One key thing to remember is that monsters who dwell in deserts should use the sand to their advantage. This is true for all environments, be they forests or seas, but the adventurers are likely to find that deserts are really difficult places to fight tactically or even effectively. For example, in a regular desert, the combatants won’t have many places to hide unless they dive down into the sand, which, reasonably, is easier said than done unless the character in question is equipped with special abilities or tools. This means that characters that rely on hit-and-hide tactics are in dire trouble.

Likewise, moving in the sand is hard work for most creatures used as characters. I would suggest that the pace of regular travel is decreased by default (something the characters will do well to bear in mind when preparing for their trip), and that movement in combat or at other times when rounds are counted is halved, unless there’s a good reason for it not to be restricted (for example if they have a flying speed). As a result, characters who prefer a strike-and-run style of fighting, for example by using the Mobile feat or employing some other ability that lets them avoid opportunity attacks, will find that their strategy is hampered by difficult terrain.

Then there’s the terrifying prospect of a big monster pulling an unfortunate character down into the sand! In difference to being dragged down beneath the surface of a sea, it’s still (usually) possible to go on fighting while underwater – but someone who’s completely yanked down into sand will find themselves unable to do much at all, including breathing. A very scary notion indeed! So the remaining adventurers, who suddenly are one combatant short, will also have to dedicate some actions and brainpower to saving their friend.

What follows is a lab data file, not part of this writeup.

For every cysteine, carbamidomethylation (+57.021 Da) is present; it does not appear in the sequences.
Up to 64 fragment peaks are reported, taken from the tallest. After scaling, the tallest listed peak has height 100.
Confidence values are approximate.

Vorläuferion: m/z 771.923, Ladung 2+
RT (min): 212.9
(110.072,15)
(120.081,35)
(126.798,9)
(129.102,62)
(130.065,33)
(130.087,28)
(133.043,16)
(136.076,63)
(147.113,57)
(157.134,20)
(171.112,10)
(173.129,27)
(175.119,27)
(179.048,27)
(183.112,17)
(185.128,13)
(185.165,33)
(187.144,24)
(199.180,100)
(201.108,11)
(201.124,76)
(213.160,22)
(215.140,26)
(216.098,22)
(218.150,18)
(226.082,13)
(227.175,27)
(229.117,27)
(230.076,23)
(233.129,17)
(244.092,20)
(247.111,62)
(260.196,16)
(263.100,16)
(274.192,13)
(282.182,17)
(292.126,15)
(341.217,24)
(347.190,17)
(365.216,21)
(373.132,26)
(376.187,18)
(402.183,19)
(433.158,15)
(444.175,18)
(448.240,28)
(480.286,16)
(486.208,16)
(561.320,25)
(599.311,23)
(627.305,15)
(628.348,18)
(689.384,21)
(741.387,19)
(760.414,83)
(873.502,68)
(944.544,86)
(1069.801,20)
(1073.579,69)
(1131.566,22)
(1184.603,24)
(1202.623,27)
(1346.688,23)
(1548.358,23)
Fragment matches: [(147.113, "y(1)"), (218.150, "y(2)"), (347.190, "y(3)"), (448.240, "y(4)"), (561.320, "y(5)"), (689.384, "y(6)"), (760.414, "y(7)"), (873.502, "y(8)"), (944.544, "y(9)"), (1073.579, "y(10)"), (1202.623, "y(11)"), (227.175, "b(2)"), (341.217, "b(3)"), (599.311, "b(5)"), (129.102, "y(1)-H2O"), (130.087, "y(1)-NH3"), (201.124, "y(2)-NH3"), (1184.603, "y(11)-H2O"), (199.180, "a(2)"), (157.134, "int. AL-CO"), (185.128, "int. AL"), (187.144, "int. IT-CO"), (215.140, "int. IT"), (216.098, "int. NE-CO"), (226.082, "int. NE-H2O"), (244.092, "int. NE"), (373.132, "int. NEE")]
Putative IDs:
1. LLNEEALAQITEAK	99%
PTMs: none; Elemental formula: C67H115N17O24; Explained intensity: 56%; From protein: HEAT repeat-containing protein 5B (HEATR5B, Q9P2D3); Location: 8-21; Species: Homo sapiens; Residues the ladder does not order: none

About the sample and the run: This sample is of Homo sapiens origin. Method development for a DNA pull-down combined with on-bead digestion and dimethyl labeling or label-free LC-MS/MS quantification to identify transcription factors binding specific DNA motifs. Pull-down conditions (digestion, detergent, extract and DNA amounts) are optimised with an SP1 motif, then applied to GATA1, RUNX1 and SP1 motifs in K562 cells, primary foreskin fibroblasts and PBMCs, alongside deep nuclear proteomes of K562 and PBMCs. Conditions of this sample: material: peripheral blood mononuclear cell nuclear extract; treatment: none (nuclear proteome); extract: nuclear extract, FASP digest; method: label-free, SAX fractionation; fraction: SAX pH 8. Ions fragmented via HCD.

In terms of what kind of monsters to feature in a setting like this, there are a few that readily come to my mind. These include sphinxes, of course, who might guard an oasis or a gate to an underground location to which the characters want to gain access. Nothing better than a riddle after a few weeks of exhausting trekking through a scorching desert! There are also giant snakes and scorpions, which feel right at home in these areas, we’ve got fire elementals and carrion birds – and let’s not forget mummies! While these might feel a tad cliché, Dungeons & Dragons features a seriously formidable foe in the Mummy Lord, which packs a few devastating abilities such as its Dreadful Glare and Rotting Fist. If you let it fight tactically, and back it up with a great number of mummies and skeletons that engage the characters first, you’ve arranged a mightily challenging battle!

Delve into the dunes

Many who play Dungeons & Dragons expect to find themselves inside one sooner or later (a dungeon, that is – not a dragon!), and as mentioned above, deserts are excellent locations for hiding a big and lethal network of caverns and tunnels.

These could either be natural and the result of, for example, long-vanished rivers that hollowed out the bedrock many millennia ago, which later have been inhabited by cults, priesthoods, dragons, whole townships, and so on. Alternatively, the sands might hide the gates to an artificial series of tombs or halls that were built aeons ago (again, the symbolism of sand and time!), in which one might find truly old statues of deities that long have been forgotten, horrifically complex traps rigged thousands of years ago, and treasure accumulated by bygone civilizations.

Given the abundance of sand, I would find it tempting to let a small part of a ruin peek out of a dune, and present different ways for the characters to dig down to explore just how big the buried dungeon is. There’s something extremely rewarding and evocative about first finding a hint of a ruin, working hard to excavate it, and realising that it’s massive. Such discoveries are fodder for one’s imagination, and they also scream danger louder than a banshee.

Those were a few ideas for how to liven up a D&D adventure or campaign set in a desert! While it might look deserted (sorry!) at a glance, it’s a location that offers a lot of easy ways to fire up your players’ imagination and challenge their characters in new ways.

Midnight Tower consists of Tove and Erik, who have been players and DMs of roleplaying games for more than 25 years. At present, Midnight Tower has released several D&D adventures, six printed books,...